One of four Kimberley local governments, the Shire has a population of about 8000 people, and more than 50 Aboriginal communities.
Amanda describes herself as a country girl who grew up in WA’s north west, mostly the Pilbara and Gascoyne. It’s given her pleasure, she says, to be able to ‘come home’ by working for local government.
Here, Amanda talks about her career, women in leadership and her hopes for the future.
Tell us a bit about yourself
I am grateful to have kicked off my local government career as Western Operations Managers at the Shire of Ashburton. During my nine years there I progressed to Director of Strategic and Economic Development, before becoming CEO at the Shire of Wandering
in 2015. I appreciated the opportunity to develop extensive relationships in WA’s south; it was a great experience that I often refer to as my CEO apprenticeship.
I have had a number of experiences that have helped mould my leadership style and honed my experience, these key opportunities include:
- The opportunity to work closely with Aboriginal communities across the State and continue to learn about the culture and heritage of our first peoples.
- Taking Shire lead for the Wheatstone oil and gas development
- Being Project Director for the Onslow Airport Redevelopment.
- Undertaking Strategic Community Planning across three Shires with very different needs and community outcomes.
- The opportunity to work with communities through disasters such as cyclones, flooding and fire assisting in emergency response and then in recovery and rebuild.
I have a fundamental belief that local government is a key facet of primary health care, thereby being pivotal to community health and wellbeing. I do perhaps challenge some of the traditional ‘Roads, Rates and Rubbish’ thinkers. While these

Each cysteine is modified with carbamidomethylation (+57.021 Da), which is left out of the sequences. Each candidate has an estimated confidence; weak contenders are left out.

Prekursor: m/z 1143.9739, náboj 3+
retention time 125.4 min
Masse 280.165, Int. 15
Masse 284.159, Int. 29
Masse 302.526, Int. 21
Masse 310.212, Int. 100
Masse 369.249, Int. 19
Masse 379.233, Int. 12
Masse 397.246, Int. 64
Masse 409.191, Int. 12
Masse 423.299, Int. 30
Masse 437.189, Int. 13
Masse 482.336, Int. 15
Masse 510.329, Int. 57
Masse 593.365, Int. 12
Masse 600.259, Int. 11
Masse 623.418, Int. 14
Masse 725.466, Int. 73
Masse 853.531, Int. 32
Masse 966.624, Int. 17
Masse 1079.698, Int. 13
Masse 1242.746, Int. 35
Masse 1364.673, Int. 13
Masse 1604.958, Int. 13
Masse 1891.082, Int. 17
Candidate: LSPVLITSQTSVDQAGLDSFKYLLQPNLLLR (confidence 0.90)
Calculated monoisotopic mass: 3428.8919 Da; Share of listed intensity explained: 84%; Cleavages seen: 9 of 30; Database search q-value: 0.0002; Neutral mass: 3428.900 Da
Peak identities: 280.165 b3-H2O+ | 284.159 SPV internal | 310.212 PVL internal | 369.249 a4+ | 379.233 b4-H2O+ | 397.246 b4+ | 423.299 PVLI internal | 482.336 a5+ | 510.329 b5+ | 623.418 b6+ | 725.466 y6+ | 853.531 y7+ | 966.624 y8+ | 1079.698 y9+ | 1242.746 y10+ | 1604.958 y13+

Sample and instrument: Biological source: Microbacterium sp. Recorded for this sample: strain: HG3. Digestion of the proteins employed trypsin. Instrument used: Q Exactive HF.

areas are critical, local government does have the opportunity to facilitate, engage and foster community initiatives, projects, and developments.
I love living in the Shire of Derby West Kimberley. My family and I love camping, bush walking, exploring national parks and river beds and the beautiful ocean. We have so much to see and do, I can only hope I can fit work in!
What was it that attracted you to the role of CEO at the Shire of Derby West Kimberley and what are your key achievements?
I was keen to experience the wonders of living and working in the Kimberley. Derby and Fitzroy Crossing have fascinated me since I visited in my earlier life and career. It seemed natural to apply for the role when it became available.
The greatest attraction however was the opportunity to help shape the Shire of Derby West Kimberley to be a modern Shire which represented the needs of such a diverse community. The Shire comprises 54 Aboriginal communities, two major town-sites
and the smaller remote posting of Camballin. The Shire is 85 per cent Aboriginal and comprises of industry such as pastoral, mining and aquaculture.
There is an incredible opportunity for the Shire to develop strategies to guide how it works with Aboriginal people towards better cultural, social, health and economic outcomes.
What are you hoping to achieve in the future?
Clear pathways for local employment enabling all residents of the Shire to have access to the wonderful career opportunities that local government hold. It is my aim that we will have a few local staff, preferably Aboriginal women, on a career trajectory
to CEO. I would like to see a comprehensive traineeship program developed in the Shire that gives young people across the communities, especially in the townsites of Derby and Fitzroy, access to their first job. This would enable our young people
to stay in the community and have opportunities that are often much more easily accessible in larger regional communities.
I would like to see increased local small business tourism experiences develop that showcase the region. These could provide exciting hands-on opportunities for visitors to experience the wonders of the local culture, the rich history — good and not
so — and the hopes and opportunities that the locals have for the future. I would like catching a barra to be accessible to all and for visitors to be able to sit down and yarn with the locals and have the opportunity to hear first-hand what it means
to live in the Kimberley from those that know. I would like to see local art, artefacts and handmade local trinkets be made available as souvenirs, creating opportunities for our local communities to prosper from the tourism opportunities.